This compares well with the value of 1.04 obtained from the Hengstebeck diagram (Sec. 2.3.5), and with a value of 1.07 obtained either from the Underwood method, corrected for nonconstant molar overflow (Sec. 3.2.4), or from extrapolation of computer simulation results (Fig. 3,8).
Graphical Underwood method. To eliminate the trial and error involved, Van Winkle and Todd (37) developed a graphical solution technique for obtaining 6. This technique is only applicable to bubble-point liquid feeds.
Other shortcut methods. Other methods are also available for minimum reflux calculations. Van Winkle (28) surveyed them and recommended Underwood's and two others:
1. The Brown-Martin method (38): This method is based on the observation that at the feed pinch point, the ratio of key components is essentially equal to their ratio in the liquid feed. This method is the least complicated and gives conservative estimates. Suitable mainly for hydrocarbons in situations where great accuracy is not required (28).
2. The Colburn method (39): This method calculates the minimum reflux ratio of the key components as if they formed a binary system, then corrects this value for light and heavy nonkeys. The Colburn method assumes constant molar overflow and constant relative volatility in each zone of constant composition in the column. This method is more elaborate, but has been recommended (28) as probably the most accurate shortcut method for minimum reflux.
3.2.3 Minimum reflux for systems containing distributed nonkeys
A component is said to be distributed (or distributing) at minimum reflux if it appears both in the distillate and the bottoms at minimum reflux. Usually, nonkeys are nondistributed (or nondistributing), that is, at minimum reflux the heavy nonkeys are totally contained in the bottoms and the light nonkeys in the distillate. A nonkey component may be distributed if
■ It has a volatility very close to that of one of the keys, or
■ If the specified separation of the keys is sloppy (i.e., not sharp), or
■ If the nonkey has a volatility intermediate between the keys.
Shiras et al. (40) developed an equation to determine whether or not a component is distributed at minimum reflux
The relative volatilities are based on a reference value of 1.0 for the heavy key component. The Shiras et al. criterion applies at minimum reflux as follows:
Dr > 1 Component is nondistributed; contained entirely in distillate.
0 < Dr < 1 Component distributed, DR is the recovery of the component in the distillate.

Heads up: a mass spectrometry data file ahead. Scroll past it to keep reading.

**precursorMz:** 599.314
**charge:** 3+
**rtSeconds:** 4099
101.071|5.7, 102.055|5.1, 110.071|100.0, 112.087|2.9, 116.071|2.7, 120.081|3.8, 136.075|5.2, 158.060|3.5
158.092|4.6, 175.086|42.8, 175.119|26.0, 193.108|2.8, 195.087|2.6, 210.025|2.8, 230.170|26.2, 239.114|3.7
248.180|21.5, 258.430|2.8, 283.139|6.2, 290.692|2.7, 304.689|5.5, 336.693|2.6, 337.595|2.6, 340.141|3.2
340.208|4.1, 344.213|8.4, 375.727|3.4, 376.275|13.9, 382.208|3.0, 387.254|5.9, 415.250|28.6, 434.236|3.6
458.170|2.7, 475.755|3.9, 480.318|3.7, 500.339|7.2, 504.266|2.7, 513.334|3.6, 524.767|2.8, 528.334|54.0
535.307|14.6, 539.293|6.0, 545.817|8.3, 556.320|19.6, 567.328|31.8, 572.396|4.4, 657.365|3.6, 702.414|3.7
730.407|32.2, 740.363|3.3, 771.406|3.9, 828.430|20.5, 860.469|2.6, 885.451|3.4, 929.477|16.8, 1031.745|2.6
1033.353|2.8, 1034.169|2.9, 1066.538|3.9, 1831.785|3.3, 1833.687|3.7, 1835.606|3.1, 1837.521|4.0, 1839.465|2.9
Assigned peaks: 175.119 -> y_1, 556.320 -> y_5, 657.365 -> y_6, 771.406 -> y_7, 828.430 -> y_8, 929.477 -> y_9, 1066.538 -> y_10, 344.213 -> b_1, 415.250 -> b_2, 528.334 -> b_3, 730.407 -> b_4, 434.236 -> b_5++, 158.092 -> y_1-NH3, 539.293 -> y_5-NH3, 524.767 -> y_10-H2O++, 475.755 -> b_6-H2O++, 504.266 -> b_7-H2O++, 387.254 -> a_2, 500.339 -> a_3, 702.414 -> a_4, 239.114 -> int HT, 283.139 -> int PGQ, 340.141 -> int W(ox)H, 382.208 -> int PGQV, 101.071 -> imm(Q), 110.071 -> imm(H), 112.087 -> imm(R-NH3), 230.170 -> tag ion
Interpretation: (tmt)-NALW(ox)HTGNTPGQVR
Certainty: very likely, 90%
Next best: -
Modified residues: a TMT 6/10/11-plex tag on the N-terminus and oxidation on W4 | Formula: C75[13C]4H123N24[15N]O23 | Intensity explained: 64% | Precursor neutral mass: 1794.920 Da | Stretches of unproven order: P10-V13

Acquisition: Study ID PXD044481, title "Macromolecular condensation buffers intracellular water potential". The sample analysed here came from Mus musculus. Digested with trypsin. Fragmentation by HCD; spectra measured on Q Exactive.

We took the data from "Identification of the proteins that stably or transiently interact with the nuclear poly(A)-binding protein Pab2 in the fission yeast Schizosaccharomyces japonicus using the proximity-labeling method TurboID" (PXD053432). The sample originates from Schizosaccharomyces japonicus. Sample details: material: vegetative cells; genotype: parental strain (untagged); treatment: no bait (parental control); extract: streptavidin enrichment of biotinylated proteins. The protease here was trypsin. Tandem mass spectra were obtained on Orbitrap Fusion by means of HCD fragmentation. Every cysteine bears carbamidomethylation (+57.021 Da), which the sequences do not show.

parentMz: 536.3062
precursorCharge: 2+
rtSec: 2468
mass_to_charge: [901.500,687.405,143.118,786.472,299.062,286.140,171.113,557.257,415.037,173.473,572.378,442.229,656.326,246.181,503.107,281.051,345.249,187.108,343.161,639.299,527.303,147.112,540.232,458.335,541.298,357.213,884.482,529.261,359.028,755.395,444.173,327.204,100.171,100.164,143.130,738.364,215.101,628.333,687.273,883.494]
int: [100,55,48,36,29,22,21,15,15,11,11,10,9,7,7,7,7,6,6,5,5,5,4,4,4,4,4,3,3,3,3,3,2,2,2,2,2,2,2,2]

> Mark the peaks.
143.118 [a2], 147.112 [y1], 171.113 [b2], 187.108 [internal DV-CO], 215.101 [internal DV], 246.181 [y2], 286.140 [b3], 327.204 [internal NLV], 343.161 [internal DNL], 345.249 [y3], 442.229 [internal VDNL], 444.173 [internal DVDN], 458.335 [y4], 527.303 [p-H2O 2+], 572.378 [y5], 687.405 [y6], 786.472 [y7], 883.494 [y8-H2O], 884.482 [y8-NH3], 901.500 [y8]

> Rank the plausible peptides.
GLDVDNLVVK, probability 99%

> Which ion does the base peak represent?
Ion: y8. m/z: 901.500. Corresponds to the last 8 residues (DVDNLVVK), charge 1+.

Dr < 0 Component is nondistributed; contained entirely in bottoms.
Hines and Maddox (26) stated that they solved literally hundreds of minimum reflux cases and are yet to find a case in which predictions from Eq. (3.12) are not correct.
Application of Underwood's equation to systems containing distributed nonkey components is as follows:
1. Find which components are distributed using Eq. (3.12).
2. For n distributed components (including the keys) solve Eq. (3.10) for n - 1 values of 0, so that each value of 0 is between the relative volatilities of adjacent components. For instance, if a system contains four distributed nonkey components, plus two key components, Eq. (3.10) needs to be solved for five values of 8. If
«dk1 > «lk > «dk2 > «dk3 > «hk > «dk4. then alk < flj < adk1; adk2 < < alk> adk3 < < adk2i ahk < < adk3! adk4 < h < «hk-
3. Treat the mole fraction of each distributed nonkey component in the distillate as an unknown. Write Eq. (3.11) for each value of 6 calculated above. (L/D)min is also unknown. Solve the equations simultaneously to get the mole fraction of each distributed component in the distillate and (L/D)min. In the above example, there are five values of 0 and therefore five equations. There are also five unknowns—the mole fractions of DK1, DK2, DK3, and DK4 in the distillate, and (L/D)min.
Example 3.3 Calculate the minimum reflux for a depropanizer similar to that of Example 2.4 using Underwood's method. In this case, butane is acceptable both in the top and bottom product, but it is required that 98 percent of the propane in the feed is recovered in the top product, and 99 percent of the pentane is to be recovered in the bottom product.
solution In this case, propane and n-pentane are the light key and heavy key, respectively. It is apparent that «.-butane is a distributed key, while other components (methane, ethane, and n-hexane) are nondistributed nonkeys. However, for the sake of the exercise, we will check this using Eq. (3.12). Relative volatilities based on a reference value of 1.0 for the heavy key are shown in the table below. From the statement of the problem,
This confirms the apparent observation that n-butane is the only distributed component. Equation (3.10) is now solved for two values of 9 such that 1.0 < eL < 2.11 and 2.11 < e2 < 4.08. Since the feed is 66 percent vapor, 1 - q = 0.66. The calculations are in Table 3.3, and give 0! = 1.264, 62 = 2.847. Equation (3.11) can be written as imin + D = (3.13)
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